The question inevitably arises: should one expect fine plate presentation at a barbecue joint ? What about in barbecue joints that actively fetishize the presentation of their meat via wall-mounted photography?

I'm not talking about a dusting of coriander flowers or curlicues of mandolinned root vegetables. I just mean that it is in a restaurant's interest to attend to plate presentation to the extent that food items don't look tiny on the trays they arrive on.

In most other respects, The Beast is visibly the work of someone with a granular knowledge of contemporary American restaurateurism. Where the restaurant stumbles is in its presentation, which occasionally over-adapts to Parisian expectations. There are the garishly idiotic menu names. ("Big Boy," "Who's Your Daddy").

There are the posery, outdated mason jars the splendid local Deck & Donahue beer arrives in.

There's also the "Beef Rib XXL," whose name belies its rather modest size on the tray. A ballerina could eat it for breakfast.

Such are the challenges of opening a barbecue joint in Paris, however. Everyone - not just me, presumably - will be looking for traces of fussiness and sissy-fication, for Parisians tend to do that to concepts they import. (C.f. brunch.)

This reminds me, however, of an illuminating conversation I once had with a wine industry friend from New York, who explained that his favorite aspect of contemporary Paris restaurant meals was their relative moderation. Flavours are delicate and plates aren't enormous. The Beast, for all its authenticity, is a contemporary Paris restaurant meal, and therefore a very new context in which to appreciate excellent barbecue.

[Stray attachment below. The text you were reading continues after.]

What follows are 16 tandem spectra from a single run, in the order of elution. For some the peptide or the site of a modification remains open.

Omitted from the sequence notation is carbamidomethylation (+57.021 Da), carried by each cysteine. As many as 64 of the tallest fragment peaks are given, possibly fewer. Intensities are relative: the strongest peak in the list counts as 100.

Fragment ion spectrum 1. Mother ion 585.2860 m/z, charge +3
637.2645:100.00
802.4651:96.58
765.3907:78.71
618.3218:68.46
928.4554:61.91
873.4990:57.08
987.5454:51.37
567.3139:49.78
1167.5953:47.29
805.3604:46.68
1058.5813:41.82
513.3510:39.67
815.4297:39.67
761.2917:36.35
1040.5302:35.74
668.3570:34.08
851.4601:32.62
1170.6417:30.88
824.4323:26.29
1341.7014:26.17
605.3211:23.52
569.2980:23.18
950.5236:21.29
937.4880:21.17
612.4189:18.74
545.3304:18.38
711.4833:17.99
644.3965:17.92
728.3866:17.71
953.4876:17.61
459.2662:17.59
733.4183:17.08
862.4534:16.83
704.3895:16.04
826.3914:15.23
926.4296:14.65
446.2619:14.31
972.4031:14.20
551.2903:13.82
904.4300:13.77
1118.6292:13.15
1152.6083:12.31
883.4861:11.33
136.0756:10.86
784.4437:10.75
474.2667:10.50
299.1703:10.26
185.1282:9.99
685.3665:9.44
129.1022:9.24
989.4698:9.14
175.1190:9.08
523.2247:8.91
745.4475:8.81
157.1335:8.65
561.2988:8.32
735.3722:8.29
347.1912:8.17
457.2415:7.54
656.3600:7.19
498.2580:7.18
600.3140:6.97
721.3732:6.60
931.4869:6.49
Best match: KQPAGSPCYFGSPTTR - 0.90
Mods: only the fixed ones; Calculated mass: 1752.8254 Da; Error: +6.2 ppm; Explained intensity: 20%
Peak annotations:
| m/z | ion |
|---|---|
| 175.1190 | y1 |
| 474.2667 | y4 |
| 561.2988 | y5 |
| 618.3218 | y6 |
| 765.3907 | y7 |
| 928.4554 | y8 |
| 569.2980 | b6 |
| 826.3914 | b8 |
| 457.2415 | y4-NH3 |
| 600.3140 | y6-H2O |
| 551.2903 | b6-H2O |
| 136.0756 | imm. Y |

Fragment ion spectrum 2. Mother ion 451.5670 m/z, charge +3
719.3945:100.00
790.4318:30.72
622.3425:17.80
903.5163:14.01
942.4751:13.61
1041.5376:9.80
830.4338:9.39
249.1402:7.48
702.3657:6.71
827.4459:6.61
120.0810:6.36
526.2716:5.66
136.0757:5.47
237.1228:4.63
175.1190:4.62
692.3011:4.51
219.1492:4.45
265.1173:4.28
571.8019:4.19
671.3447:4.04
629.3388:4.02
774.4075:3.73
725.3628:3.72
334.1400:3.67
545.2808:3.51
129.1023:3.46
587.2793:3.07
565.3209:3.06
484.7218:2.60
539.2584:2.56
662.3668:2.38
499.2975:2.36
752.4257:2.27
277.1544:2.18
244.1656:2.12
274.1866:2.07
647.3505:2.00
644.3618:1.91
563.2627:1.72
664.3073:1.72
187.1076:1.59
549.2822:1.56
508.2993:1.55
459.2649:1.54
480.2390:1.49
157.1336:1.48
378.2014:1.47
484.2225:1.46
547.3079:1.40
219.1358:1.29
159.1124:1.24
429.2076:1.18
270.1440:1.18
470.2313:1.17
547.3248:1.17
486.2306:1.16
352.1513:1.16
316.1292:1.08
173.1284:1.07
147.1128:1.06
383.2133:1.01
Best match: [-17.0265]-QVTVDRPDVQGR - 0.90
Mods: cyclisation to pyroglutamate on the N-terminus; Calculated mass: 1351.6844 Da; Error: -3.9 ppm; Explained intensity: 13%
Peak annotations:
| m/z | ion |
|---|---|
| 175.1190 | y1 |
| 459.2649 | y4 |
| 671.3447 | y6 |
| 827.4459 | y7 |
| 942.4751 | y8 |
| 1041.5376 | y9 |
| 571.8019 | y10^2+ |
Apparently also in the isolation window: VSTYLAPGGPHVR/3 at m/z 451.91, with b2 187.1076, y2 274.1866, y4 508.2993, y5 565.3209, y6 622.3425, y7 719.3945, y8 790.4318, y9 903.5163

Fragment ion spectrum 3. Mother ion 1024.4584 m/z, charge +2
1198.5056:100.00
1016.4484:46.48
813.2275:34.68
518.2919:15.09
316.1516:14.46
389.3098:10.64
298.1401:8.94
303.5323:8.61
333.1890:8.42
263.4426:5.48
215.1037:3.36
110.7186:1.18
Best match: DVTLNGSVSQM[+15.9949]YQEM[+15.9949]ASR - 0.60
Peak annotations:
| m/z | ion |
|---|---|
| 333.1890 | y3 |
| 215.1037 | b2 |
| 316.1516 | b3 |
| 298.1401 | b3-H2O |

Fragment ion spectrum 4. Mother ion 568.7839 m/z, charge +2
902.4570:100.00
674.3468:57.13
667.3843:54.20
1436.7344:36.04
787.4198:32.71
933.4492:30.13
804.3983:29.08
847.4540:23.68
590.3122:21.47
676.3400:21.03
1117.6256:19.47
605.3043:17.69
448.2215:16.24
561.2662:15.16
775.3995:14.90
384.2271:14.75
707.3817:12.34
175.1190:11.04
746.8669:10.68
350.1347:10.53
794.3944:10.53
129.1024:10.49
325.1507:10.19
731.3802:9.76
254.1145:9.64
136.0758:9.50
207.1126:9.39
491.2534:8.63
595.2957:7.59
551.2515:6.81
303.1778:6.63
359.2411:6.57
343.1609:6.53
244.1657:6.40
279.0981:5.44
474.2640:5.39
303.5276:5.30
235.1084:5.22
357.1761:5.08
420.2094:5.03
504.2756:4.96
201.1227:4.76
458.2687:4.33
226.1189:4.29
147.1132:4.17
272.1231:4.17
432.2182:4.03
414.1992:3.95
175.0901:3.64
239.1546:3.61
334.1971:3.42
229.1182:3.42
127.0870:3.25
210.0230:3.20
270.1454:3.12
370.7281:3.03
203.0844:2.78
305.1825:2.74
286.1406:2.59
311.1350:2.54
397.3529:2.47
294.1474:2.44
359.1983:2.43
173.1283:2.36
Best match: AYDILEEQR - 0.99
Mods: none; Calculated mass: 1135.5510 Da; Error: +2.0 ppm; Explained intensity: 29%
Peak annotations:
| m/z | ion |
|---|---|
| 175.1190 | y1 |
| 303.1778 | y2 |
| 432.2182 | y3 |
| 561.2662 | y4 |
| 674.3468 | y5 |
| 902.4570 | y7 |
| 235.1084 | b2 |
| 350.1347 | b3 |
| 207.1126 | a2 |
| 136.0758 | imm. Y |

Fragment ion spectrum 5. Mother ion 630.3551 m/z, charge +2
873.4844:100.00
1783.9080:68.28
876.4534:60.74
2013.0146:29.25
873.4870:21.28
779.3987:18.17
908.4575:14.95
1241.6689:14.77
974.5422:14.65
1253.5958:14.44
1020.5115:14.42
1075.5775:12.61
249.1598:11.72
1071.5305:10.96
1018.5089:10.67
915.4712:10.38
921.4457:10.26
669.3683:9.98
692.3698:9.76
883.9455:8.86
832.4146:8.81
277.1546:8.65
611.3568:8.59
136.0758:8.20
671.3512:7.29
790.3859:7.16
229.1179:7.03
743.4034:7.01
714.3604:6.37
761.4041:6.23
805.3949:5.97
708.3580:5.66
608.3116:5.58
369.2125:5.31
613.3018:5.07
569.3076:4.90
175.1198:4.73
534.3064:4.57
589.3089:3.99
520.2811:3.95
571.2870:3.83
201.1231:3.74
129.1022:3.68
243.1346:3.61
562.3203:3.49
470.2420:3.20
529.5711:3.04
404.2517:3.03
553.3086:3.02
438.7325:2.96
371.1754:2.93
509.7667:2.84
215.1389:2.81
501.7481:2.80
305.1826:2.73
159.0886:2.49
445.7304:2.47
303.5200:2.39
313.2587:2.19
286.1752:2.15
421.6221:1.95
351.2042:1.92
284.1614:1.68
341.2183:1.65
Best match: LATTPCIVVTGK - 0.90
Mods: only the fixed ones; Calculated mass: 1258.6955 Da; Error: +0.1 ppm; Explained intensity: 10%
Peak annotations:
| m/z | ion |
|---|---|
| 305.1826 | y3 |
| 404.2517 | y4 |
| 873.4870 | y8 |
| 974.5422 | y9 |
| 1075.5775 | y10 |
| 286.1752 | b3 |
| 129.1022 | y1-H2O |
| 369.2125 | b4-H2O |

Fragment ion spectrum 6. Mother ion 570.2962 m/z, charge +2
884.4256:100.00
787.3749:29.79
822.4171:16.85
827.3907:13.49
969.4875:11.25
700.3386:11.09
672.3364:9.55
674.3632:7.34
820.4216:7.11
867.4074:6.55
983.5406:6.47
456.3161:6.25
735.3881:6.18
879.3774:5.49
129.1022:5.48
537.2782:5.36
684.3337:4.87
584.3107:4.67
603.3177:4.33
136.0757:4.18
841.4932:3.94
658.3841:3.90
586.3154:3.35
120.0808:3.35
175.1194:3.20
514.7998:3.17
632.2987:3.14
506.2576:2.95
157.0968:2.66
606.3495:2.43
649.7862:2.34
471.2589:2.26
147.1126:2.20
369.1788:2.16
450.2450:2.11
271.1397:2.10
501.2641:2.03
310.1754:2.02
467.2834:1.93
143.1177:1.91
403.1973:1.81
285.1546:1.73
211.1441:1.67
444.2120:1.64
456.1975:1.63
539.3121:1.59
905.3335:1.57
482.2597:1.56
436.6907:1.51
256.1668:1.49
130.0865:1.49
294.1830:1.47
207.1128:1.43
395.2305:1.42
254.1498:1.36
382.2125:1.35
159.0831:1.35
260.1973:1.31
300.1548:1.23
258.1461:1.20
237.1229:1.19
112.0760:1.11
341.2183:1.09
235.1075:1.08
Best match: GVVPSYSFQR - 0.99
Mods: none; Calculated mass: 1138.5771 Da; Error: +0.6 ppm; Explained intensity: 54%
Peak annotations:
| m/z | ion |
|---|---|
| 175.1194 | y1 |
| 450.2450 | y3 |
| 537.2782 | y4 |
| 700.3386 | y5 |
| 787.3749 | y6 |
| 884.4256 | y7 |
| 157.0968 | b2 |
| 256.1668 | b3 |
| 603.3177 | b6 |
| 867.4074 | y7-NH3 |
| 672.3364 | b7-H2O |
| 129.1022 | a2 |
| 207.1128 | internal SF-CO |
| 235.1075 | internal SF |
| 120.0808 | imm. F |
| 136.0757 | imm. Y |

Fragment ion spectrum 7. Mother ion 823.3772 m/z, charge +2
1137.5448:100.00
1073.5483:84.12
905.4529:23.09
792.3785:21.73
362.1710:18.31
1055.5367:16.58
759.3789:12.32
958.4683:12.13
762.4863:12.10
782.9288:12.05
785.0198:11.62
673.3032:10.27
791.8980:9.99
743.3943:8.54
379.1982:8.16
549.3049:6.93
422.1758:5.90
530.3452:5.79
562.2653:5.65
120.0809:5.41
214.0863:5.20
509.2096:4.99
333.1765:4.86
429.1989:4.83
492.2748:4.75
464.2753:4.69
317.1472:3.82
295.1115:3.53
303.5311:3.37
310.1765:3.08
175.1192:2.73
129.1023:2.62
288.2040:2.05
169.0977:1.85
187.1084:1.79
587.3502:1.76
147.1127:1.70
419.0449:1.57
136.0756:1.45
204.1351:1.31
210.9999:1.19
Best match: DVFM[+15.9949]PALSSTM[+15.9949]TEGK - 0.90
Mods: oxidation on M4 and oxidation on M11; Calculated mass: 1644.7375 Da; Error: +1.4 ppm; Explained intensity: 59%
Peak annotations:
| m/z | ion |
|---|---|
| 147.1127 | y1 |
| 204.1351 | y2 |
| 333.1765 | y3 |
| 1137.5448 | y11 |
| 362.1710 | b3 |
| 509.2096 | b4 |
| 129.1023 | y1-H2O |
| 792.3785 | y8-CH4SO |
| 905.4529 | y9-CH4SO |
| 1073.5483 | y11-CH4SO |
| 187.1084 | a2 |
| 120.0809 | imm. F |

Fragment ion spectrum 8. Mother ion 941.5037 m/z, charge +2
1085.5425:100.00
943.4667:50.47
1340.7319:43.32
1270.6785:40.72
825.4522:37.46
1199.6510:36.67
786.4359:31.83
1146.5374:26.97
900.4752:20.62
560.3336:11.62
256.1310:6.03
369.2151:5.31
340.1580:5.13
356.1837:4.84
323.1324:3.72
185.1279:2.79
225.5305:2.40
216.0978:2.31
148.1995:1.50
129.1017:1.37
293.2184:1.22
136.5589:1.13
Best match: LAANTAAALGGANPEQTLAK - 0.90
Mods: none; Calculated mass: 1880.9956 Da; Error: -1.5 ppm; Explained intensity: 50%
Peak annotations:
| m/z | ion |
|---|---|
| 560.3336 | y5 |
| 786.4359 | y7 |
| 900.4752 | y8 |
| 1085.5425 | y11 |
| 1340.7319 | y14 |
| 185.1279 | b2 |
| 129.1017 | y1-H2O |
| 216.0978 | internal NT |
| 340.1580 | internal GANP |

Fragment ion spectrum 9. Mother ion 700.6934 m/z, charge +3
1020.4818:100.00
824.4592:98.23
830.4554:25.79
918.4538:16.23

How does excellent barbecue match-up with natural wine ? Mylène Bru's Languedoc red "Far Ouest" was out of stock on the night I visited, so I opted for a wine I know very well, Beaujolais rising-star Remi Dufaitre's 2013 Brouilly. It didn't so much pair with the XXL beef ribs as run fleeing from them. I returned to beer, and some sips of the Native Companion's bourbon.

My friends in the US wine industry are continually floating wistful ideas about how they might sell US wines in Paris. As much as I myself prefer drinking French wine in France, I'd be remiss not to point out that The Beast is the one Paris venue I can think of where serious US wines might sell at their relatively stratospheric prices.

And who knows? That might prove necessary to feed The Beast.

27, rue Meslay
75003 PARIS
Métro: République
Tel: +33 7 81 02 99 77

Related Links: 

Meg Zimbeck at Paris By Mouth took the unusual step of bestowing a ton of positive press the day the restaurant opened. 

Wendy Lyn at The Paris Kitchen was, for once, more reserved. 

Le Fooding's vaguely offensive English language version of their Beast blurb, which describes the Beast's clientele as "hordes of Americans, enticed by the smell..." If only Le Fooding's English were remotely readable! Then when choosing restaurants us hick Americans wouldn't have to rely solely on our noses like cavemen.

An early interview with Thomas Abramowicz at TMBBQ, unfortunately riddled with curious errors. At one point Abramowicz rightly credits Kristen Frederick of Le Camion Qui Fume with starting the food truck craze in Paris, and the website follows it with a link to her competitor, Cantine California. The author also thinks "des" and "viandes" together comprise one single word.